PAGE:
Unsurprisingly, he wakes up to see that the ship has sailed off beyond where he can see. He momentarily contemplates calling it good enough and bowing out. And then he discards the idea and goes off in search of the ship, just in case. It's at this point that the sea serpent's true colors really shine through, because the next hazard is going to require more of him than anything previous. Before he'd dealt only with environmental problems. Now, however, he's confronted with an entire ship of armed pirates. Unfortunately, he can't catch up in time to keep them from wrecking the Primrose's sails with their first broadside, but he takes one look at the rapidly degenerating situation and chooses harm to himself over harm to the passengers of the Primrose who, at this point, still don't even know he's there. Lacking time or other apparent methods to defend the primrose, he does a deep dive and a very fast surfacing right under the pirate ship, cracking the hull in two with his skull and knocking himself unconscious in the process.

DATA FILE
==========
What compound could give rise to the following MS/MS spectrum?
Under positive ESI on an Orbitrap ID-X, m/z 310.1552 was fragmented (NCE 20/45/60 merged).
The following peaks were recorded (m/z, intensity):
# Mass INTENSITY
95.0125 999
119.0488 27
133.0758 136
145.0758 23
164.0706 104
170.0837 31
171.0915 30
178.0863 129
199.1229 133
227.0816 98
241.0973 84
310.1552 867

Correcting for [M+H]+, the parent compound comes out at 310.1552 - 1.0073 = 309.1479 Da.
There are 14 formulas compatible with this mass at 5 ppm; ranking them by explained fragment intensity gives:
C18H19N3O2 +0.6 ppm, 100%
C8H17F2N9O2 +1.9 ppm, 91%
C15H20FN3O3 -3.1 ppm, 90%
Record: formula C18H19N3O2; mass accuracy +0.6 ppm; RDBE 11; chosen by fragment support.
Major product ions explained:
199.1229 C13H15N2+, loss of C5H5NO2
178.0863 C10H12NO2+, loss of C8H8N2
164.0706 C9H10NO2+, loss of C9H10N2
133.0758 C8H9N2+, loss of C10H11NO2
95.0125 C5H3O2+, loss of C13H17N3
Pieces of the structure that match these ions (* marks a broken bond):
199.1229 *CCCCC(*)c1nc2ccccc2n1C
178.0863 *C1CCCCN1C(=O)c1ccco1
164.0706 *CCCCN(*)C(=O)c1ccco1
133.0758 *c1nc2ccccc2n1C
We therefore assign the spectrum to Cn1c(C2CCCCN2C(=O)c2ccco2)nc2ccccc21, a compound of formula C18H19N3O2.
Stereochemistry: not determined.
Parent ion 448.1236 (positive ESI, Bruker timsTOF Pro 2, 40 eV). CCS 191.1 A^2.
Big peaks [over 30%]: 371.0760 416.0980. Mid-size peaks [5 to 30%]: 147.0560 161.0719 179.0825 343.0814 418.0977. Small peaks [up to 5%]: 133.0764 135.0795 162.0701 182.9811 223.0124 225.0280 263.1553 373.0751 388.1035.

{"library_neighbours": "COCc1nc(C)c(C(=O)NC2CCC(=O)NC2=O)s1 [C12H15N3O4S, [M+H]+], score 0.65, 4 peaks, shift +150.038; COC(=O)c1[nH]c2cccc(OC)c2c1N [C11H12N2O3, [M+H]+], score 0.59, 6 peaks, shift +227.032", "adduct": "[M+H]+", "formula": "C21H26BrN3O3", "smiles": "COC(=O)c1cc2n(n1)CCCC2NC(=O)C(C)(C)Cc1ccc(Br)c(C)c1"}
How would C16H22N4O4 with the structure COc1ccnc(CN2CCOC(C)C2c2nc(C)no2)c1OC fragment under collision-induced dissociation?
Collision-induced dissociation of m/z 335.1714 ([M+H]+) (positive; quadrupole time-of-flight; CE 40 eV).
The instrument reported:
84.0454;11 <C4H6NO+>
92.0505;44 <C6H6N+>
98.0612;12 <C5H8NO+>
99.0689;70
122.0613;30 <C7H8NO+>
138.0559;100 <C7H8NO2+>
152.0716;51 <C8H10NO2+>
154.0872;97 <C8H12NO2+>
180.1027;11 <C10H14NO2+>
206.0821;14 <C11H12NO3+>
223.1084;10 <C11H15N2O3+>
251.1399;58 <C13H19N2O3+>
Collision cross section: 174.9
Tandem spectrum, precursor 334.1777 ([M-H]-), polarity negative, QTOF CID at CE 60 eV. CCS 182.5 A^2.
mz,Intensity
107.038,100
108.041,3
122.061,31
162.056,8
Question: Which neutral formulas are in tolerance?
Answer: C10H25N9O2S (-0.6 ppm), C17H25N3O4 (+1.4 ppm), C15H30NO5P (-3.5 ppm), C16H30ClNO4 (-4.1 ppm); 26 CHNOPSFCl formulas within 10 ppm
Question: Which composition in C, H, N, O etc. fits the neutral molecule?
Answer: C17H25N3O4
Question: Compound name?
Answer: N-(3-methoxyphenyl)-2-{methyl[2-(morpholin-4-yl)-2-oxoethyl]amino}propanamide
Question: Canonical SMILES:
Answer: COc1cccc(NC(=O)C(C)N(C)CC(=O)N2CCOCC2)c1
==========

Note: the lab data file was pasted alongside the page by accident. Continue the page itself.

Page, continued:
There are a few important things to note at this point. First is that he has, yes, now wrecked a ship, but he did it to protect some innocents. Second is that Cyrus, now that the threat is neutralized, shows mercy and doesn't do anything further to the pirates, not even splashing them. He does, however, not give up on the now-wrecked Primrose and her passengers. It bears mentioning that, at this point, the ship is still only something like halfway to the New World. There's a great exchange about the old man cursing the ship at the beginning of the voyage, and then there's this great bit of dialog from Cyrus: